Dialogue and Universalism

Volume 31, Issue 2, 2021

Do We Need a New Enlightenment for the Twenty-First Century?

Gabriela Tănăsescu
Pages 123-144

Philosophy and Theological Rationalism
Spinoza and Hobbes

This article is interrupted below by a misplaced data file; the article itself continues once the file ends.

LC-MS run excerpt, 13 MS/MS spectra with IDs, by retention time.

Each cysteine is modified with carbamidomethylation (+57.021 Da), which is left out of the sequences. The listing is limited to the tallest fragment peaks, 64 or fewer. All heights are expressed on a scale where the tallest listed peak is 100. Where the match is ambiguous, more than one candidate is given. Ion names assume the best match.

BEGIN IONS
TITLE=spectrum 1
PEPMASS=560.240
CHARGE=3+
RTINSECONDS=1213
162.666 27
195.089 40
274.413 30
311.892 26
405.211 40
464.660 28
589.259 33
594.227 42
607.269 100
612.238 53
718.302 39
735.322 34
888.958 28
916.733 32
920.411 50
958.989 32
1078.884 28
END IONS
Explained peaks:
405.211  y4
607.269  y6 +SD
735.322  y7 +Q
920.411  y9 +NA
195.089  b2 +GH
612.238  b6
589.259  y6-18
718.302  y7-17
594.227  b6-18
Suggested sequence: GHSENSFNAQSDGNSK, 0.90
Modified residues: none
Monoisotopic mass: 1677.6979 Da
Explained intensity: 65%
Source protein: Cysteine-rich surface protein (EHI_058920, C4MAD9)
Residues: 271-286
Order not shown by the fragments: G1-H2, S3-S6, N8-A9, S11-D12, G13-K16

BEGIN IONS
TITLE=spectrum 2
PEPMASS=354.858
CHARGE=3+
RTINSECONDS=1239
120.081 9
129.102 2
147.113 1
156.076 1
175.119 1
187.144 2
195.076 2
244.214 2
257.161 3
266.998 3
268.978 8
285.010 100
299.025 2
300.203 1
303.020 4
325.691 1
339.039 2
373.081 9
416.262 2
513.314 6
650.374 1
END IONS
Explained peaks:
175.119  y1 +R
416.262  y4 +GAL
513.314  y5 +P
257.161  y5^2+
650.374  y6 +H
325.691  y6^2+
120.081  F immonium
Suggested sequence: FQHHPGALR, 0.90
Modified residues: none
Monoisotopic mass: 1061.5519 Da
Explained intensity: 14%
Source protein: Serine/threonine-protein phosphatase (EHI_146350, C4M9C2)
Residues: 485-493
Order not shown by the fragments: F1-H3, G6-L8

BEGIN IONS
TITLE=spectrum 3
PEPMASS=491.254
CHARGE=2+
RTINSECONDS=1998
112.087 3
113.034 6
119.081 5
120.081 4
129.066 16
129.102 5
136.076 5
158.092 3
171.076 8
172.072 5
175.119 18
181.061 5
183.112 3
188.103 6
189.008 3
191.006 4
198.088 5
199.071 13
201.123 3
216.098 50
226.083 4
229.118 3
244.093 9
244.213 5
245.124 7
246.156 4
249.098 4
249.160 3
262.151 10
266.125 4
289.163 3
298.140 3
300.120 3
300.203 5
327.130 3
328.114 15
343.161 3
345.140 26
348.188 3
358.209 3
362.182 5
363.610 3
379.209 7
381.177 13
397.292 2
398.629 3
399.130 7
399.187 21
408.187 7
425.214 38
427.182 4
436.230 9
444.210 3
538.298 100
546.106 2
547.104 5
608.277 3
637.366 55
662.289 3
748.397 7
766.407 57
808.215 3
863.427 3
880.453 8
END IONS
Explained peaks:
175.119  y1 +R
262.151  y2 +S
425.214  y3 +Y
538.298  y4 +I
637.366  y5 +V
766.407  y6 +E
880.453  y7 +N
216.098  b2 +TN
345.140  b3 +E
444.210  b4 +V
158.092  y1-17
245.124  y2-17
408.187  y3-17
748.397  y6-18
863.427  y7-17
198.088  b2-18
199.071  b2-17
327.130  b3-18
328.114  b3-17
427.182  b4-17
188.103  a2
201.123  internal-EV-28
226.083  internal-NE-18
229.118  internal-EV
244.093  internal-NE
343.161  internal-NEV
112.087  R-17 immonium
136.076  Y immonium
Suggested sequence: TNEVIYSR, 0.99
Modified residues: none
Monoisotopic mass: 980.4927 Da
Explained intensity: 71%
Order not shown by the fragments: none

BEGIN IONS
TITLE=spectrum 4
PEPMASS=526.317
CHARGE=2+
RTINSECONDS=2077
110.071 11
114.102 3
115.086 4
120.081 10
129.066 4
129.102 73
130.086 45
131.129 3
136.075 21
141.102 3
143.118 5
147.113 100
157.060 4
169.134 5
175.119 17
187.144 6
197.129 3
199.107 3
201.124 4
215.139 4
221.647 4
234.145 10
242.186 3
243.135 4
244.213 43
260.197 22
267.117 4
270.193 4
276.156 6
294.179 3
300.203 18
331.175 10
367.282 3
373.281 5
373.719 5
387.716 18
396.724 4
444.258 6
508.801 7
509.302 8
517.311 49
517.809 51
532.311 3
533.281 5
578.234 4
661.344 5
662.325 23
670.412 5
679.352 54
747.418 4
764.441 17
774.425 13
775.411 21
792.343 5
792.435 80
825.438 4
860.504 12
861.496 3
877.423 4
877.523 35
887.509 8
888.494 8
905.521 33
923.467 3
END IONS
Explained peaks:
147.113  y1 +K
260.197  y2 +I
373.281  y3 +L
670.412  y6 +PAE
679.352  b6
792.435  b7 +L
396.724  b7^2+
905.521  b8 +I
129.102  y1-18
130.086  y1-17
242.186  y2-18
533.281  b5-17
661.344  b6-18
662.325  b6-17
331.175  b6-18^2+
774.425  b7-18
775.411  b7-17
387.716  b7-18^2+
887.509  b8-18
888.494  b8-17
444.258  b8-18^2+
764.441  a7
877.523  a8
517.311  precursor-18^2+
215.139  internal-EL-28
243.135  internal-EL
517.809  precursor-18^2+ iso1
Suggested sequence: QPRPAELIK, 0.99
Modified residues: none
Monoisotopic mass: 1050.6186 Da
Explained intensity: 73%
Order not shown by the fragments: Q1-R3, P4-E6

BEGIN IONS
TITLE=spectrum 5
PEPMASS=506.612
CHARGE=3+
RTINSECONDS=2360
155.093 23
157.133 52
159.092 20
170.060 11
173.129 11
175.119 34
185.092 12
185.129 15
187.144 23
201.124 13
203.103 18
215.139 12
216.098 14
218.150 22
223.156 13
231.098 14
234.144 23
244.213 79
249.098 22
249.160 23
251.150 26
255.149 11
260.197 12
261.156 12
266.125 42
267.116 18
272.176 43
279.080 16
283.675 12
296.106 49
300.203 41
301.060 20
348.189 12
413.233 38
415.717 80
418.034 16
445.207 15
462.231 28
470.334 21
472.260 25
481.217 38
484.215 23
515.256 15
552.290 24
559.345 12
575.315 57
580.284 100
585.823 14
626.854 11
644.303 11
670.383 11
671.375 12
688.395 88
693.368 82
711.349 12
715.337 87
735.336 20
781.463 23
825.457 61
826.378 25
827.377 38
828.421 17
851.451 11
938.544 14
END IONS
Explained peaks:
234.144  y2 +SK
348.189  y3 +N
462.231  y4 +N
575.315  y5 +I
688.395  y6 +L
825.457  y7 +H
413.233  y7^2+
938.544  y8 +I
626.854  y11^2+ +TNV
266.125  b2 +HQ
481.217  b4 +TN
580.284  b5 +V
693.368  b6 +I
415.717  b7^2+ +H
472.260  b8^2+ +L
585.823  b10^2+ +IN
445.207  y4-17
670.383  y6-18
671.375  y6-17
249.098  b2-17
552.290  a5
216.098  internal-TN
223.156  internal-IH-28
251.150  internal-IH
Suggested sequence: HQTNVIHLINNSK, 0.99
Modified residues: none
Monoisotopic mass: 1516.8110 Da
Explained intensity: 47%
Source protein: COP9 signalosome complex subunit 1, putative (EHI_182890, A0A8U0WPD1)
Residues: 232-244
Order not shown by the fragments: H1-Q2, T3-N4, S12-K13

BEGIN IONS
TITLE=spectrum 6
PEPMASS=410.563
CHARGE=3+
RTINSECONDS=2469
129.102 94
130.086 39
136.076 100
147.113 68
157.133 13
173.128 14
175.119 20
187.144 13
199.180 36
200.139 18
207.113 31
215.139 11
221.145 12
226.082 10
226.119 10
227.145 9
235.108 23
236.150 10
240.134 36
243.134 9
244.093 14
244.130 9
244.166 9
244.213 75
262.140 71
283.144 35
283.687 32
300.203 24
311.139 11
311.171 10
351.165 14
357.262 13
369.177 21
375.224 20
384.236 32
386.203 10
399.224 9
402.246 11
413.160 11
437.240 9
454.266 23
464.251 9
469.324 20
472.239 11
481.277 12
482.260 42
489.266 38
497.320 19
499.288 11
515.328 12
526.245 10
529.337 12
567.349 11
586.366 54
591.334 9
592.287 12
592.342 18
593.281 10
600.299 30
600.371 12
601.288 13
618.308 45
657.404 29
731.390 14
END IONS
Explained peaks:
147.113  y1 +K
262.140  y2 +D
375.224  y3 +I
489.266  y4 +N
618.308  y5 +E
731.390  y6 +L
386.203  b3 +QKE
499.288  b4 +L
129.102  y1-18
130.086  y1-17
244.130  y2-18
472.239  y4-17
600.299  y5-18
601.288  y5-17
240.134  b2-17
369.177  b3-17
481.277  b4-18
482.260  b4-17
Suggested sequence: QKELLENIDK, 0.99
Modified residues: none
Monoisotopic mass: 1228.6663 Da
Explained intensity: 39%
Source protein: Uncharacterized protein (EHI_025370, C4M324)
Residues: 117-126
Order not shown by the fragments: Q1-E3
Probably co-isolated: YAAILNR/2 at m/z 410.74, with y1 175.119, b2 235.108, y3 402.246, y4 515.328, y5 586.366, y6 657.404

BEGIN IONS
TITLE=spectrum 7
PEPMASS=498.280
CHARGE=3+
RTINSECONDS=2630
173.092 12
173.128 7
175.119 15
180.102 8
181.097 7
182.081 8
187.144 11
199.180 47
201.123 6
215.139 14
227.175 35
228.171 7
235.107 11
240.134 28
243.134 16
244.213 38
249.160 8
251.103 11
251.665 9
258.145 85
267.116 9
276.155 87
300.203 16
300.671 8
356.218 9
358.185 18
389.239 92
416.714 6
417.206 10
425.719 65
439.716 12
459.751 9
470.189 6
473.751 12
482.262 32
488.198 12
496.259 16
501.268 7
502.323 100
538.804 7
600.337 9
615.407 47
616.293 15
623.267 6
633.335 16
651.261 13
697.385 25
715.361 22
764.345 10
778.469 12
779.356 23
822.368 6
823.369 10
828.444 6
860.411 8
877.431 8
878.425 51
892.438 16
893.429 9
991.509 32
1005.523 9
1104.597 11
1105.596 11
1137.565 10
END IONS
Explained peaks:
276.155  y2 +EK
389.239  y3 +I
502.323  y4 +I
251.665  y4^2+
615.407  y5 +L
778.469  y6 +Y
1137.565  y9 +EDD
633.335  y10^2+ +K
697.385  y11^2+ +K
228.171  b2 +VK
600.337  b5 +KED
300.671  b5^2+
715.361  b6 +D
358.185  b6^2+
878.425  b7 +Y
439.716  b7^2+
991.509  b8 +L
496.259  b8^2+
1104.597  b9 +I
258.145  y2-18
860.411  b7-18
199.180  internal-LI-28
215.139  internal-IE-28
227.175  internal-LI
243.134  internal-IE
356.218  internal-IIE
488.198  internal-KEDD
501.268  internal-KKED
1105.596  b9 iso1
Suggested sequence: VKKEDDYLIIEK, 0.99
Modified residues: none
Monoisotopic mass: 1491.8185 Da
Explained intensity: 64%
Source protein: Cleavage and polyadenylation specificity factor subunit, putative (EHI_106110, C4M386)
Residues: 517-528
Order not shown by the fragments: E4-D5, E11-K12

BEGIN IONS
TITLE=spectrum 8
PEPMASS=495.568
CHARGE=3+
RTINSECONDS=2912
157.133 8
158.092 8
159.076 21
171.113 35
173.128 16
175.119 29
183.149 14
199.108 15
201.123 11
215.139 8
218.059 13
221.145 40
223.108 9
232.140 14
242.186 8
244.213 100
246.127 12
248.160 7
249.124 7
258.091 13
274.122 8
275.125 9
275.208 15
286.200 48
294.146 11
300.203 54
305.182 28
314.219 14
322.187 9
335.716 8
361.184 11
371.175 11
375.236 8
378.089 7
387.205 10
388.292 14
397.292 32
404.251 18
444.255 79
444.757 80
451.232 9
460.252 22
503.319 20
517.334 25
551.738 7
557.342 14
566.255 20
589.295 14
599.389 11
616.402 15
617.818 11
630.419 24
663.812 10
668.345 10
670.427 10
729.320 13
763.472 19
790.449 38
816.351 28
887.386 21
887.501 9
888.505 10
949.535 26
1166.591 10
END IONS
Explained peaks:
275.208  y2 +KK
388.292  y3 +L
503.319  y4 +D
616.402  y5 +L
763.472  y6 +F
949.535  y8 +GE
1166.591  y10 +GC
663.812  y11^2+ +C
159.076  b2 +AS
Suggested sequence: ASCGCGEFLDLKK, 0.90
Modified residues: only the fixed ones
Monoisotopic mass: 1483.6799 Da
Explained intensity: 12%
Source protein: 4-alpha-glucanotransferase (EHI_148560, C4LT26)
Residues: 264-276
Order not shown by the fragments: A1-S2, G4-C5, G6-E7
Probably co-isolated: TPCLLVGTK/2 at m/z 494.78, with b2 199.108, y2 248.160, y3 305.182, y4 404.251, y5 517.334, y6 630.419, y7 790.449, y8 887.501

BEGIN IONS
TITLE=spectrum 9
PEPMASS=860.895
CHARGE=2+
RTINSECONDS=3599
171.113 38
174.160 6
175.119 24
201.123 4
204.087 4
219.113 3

The paper aims to circumscribe, through a specific history of ideas approach, the relevance of Benedict Spinoza’s theological rationalism to the major debate which generated the Early Enlightenment, the radical conception on the new status of philosophy in relation to theology, on libertas philosophandi and rational philosophizing. The main lines of Spinoza’s theological rationalism are sustained as being inspired and encouraged by Hobbes’ “negative theology,” the only theology considered consonant with the “true philosophy.” The paper also indicates the originality of Spinoza’s theological criticism and the reasons under which Hobbes—despite the radicalism of his biblical interpretation and of his thesis of separating the philosophy (natural science) from theology—Hobbes enjoyed an attenuated critical reception compared to that one applied to Spinoza and the “acute” tone of which was set by Leibniz.